Government & Politics

She spoke about her daughter’s overdose at Vicky Hartzler’s events. Now she feels used.

U.S. Representative Vicky Hartzler discusses the House’s efforts to confront opioid abuse

On June 15, 2018, U.S. Representative Vicky Hartzler discussed the death of Samantha Huntley who fell victim to opioid abuse.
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On June 15, 2018, U.S. Representative Vicky Hartzler discussed the death of Samantha Huntley who fell victim to opioid abuse.

Julie Oziah-Gideon went to a half-dozen school assemblies, organized by U.S. Rep. Vicky Hartzler in the spring of 2018, to share the story of her daughter’s fatal opioid overdose. She hoped it might help somebody avoid the same fate.

She also wanted Hartzler’s support for federal legislation to improve insurance coverage for substance abuse treatment. Now, says she feels “used” by the 4th District Congresswoman in pursuit of good publicity.

“At first she seemed open, like maybe there was something we could do, that at least she could get me to the right people -- I had hopes, you know?” said Oziah-Gideon, 43, operations director at a Springfield screen-printing business.

But she said she only heard from Hartzler’s staff twice after the assemblies, asking if they could use a photo of her daughter for a speech on the House floor.

Oziah-Gideon said she agreed to the use of Huntley’s photo because she wanted her daughter’s story to be shared.

“She used that but she didn’t want to try to help go any further,” she said.

Spokesperson Steve Walsh said Hartzler, a Republican, has supported more than 45 pieces of legislation and more than $10 billion in funding to address substance abuse and mental health.

“Congresswoman Hartzler is thankful for Julie Oziah-Gideon’s participation in a series of anti-drug assemblies as Julie’s story of the tragic loss of her daughter touched many students and teachers,” Walsh said in a statement. “She has been personally supportive of Julie’s efforts to raise awareness of the dangers of opioids and desire to change state law to ensure equitable treatment of mental and physical issues.”

‘Who would pay?’

A mutual acquaintance introduced her to Hartzler a year after her daughter, Samantha Huntley, died three days short of her 21st birthday. Huntley became addicted to heroin after she was prescribed painkillers following a car wreck that left her back broken in three places, her mother said.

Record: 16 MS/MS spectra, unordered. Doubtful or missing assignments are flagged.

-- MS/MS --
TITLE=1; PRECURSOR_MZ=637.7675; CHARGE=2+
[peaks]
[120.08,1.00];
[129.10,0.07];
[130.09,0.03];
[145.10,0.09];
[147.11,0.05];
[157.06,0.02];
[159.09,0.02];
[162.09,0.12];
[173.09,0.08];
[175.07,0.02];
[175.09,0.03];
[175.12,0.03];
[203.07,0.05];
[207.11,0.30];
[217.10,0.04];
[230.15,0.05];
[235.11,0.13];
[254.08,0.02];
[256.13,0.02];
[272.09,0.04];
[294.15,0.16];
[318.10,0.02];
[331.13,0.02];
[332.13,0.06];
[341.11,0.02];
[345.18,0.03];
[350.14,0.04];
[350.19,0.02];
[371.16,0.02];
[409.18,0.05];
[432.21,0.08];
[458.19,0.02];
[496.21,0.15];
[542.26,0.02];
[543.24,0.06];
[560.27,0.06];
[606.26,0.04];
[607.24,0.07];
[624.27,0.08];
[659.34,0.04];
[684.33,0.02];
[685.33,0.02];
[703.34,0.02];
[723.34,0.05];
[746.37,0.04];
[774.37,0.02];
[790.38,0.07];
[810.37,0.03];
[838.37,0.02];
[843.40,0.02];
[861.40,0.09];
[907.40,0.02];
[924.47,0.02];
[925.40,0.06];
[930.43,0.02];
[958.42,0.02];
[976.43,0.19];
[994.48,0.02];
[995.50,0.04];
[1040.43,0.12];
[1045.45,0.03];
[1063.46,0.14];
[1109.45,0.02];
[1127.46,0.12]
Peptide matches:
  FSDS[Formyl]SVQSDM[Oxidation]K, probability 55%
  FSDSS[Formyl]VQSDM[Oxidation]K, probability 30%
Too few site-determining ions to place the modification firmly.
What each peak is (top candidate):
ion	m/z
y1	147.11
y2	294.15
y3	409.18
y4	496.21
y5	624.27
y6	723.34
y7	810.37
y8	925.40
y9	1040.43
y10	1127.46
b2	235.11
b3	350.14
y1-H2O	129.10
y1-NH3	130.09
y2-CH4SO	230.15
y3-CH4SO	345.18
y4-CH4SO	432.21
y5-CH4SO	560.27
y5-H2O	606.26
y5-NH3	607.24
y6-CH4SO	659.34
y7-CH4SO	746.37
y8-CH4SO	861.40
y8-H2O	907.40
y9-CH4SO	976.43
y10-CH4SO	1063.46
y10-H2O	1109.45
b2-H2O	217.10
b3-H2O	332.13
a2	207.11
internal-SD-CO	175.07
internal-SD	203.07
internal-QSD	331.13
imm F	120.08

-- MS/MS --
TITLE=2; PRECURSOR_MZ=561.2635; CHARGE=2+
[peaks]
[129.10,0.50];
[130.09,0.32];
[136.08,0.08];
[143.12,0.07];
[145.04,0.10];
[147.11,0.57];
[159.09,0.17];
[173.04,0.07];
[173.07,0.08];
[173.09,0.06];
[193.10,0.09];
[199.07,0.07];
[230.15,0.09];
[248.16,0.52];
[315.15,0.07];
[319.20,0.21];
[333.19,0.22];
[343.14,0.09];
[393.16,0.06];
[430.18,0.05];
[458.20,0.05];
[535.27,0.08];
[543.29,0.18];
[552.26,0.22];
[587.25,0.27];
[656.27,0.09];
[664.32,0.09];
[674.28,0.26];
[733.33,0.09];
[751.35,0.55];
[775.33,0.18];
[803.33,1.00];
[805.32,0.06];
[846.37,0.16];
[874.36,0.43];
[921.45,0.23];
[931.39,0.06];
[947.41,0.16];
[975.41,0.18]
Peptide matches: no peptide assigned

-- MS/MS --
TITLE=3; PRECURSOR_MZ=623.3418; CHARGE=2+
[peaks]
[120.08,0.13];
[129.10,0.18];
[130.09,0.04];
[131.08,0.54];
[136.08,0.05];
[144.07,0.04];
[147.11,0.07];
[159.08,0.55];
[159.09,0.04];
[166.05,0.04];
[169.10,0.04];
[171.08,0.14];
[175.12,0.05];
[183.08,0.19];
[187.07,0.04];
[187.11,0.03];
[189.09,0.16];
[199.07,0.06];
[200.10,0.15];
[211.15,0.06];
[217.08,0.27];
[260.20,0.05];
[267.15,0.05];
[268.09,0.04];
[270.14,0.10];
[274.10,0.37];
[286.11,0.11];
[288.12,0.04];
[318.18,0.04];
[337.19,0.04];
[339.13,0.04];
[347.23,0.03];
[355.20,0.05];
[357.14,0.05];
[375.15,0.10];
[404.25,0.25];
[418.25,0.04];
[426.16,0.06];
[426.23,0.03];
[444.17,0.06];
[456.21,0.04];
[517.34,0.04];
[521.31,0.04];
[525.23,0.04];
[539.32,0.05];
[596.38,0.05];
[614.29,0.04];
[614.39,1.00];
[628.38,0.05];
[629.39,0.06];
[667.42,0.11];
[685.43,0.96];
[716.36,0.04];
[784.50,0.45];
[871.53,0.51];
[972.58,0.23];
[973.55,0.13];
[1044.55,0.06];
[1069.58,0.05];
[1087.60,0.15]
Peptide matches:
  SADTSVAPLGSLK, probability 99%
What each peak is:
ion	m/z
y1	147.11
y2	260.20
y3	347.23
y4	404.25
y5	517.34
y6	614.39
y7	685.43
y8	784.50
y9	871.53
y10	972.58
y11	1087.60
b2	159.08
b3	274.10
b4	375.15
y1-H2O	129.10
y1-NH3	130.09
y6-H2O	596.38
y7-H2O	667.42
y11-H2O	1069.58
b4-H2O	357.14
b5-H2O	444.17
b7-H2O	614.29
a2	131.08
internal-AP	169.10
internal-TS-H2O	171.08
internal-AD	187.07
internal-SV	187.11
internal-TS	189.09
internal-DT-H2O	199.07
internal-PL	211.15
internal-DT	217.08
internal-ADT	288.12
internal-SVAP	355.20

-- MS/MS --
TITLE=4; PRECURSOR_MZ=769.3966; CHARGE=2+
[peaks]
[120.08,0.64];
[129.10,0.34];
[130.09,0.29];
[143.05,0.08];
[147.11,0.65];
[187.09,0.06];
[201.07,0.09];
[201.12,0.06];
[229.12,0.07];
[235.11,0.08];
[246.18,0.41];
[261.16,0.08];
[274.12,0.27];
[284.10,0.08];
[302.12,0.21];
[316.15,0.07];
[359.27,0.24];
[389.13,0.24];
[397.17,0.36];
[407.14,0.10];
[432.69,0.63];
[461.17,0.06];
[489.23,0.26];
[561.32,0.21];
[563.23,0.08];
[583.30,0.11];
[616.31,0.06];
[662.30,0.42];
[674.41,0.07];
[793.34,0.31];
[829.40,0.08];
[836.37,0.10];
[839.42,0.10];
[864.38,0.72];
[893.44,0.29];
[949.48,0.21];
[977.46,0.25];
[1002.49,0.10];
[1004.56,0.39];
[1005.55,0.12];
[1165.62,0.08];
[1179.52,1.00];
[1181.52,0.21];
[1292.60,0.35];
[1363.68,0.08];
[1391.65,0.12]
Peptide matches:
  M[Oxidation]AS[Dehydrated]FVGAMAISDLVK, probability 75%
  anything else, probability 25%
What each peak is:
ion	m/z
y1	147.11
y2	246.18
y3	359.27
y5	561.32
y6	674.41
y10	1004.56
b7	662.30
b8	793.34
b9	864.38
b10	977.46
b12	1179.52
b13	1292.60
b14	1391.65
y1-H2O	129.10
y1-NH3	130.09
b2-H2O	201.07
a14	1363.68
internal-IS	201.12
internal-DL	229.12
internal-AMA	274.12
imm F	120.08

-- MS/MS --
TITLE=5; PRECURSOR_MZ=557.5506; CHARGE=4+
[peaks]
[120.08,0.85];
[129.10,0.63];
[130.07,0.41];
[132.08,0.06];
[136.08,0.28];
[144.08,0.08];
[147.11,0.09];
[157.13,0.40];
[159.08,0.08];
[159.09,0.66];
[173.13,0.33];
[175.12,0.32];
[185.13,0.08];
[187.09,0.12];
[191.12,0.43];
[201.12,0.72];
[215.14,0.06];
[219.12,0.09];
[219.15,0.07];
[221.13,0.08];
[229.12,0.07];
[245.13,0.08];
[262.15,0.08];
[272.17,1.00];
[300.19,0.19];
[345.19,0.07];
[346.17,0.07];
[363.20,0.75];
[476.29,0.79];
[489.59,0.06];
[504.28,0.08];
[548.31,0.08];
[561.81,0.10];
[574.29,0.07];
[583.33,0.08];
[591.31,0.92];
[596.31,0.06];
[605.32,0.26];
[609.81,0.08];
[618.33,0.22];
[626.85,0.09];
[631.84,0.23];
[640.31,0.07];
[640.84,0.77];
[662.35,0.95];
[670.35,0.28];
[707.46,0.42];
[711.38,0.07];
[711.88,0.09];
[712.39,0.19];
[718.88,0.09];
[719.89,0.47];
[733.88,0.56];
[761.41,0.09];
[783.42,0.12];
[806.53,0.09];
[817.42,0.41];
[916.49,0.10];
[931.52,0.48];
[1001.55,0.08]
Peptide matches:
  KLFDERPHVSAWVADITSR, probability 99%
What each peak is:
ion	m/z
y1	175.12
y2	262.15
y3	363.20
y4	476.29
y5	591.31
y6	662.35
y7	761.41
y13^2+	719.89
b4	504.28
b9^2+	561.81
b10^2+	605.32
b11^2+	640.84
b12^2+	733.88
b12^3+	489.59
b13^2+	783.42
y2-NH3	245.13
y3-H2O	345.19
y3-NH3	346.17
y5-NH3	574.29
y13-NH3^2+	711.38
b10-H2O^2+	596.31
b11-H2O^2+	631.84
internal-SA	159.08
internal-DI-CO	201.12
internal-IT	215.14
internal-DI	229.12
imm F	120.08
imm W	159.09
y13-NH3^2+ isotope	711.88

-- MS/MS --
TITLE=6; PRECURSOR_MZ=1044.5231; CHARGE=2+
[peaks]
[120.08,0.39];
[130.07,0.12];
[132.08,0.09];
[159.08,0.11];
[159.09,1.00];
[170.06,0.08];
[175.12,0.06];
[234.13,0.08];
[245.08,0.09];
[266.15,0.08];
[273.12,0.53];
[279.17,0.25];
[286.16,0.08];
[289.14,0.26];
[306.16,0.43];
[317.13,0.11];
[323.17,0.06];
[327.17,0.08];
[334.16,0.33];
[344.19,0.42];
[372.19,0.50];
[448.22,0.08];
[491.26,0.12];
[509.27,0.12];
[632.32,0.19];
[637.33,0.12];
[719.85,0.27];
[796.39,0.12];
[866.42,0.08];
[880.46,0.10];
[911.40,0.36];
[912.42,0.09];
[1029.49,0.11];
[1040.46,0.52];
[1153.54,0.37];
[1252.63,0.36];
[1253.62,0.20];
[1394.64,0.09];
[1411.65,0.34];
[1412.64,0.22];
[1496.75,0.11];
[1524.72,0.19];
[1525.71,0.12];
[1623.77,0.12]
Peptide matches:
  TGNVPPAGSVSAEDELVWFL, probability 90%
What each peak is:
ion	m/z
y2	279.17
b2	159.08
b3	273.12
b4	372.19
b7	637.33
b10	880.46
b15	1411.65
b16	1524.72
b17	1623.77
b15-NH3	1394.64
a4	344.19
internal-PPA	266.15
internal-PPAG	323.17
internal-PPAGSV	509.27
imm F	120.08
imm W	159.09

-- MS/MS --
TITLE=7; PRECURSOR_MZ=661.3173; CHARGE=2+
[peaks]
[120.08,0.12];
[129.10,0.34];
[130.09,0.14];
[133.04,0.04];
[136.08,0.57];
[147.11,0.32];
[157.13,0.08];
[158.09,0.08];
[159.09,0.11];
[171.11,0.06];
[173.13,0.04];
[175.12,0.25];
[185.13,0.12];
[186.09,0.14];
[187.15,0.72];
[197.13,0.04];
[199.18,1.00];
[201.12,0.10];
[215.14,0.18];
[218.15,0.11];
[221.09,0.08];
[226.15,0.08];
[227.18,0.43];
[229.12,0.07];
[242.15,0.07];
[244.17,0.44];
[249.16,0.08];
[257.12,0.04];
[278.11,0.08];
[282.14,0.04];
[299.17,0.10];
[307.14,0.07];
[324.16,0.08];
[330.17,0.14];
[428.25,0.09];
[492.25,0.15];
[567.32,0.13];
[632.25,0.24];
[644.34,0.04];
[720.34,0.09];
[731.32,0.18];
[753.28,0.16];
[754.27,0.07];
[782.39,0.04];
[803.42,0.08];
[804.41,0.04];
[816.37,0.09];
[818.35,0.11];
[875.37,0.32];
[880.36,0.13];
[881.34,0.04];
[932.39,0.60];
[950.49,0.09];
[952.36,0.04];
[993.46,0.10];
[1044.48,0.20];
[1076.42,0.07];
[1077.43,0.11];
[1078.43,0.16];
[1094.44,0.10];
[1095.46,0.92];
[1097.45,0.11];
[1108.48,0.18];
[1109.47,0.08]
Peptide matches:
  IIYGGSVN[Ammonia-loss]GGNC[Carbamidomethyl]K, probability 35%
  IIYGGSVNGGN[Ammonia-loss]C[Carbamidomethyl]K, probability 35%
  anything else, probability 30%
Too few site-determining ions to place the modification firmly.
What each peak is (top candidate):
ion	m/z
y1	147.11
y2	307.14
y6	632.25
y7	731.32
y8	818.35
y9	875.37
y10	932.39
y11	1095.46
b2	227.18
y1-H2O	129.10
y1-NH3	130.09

Upon hearing her daughter’s story, Oziah-Gideon said Hartzler appeared “sad and heartbroken.”

While Walsh said Oziah-Gideon was interested in state legislation, she said she wanted to tighten federal parity laws, which require insurers to cover mental health and substance abuse issues like other medical conditions. She said her carrier limited in-patient treatment to 30 days.

The law wasn’t working, nor was it being enforced, Oziah-Gideon argued. One possible solution would be to mandate that insurance companies cover in-patient services for longer than 30 days, an amount of time that barely covered detox, she said.

Hartzler didn’t make any promises about legislation. Instead, she invited Oziah-Gideon and their mutual friend, Tom Krause, a retired teacher and coach, to talk to students at a series of school assemblies around her central Missouri Congressional district in April of last year.

In between the school talks, which took place over a three-day period, Oziah-Gideon and Krause again brought up some of their ideas.

That’s when Krause said Hartzler answered them with one question: “Who would pay for it?”

The refrain, often repeated by lawmakers, came off as disrespectful and dismissive, he said.

“You have a grieving mother sitting in front of you, asking for help,” Krause said. “You’re the Congresswoman, shouldn’t you have to answer that? I don’t know, Vicky, how much is that young girl’s life worth?”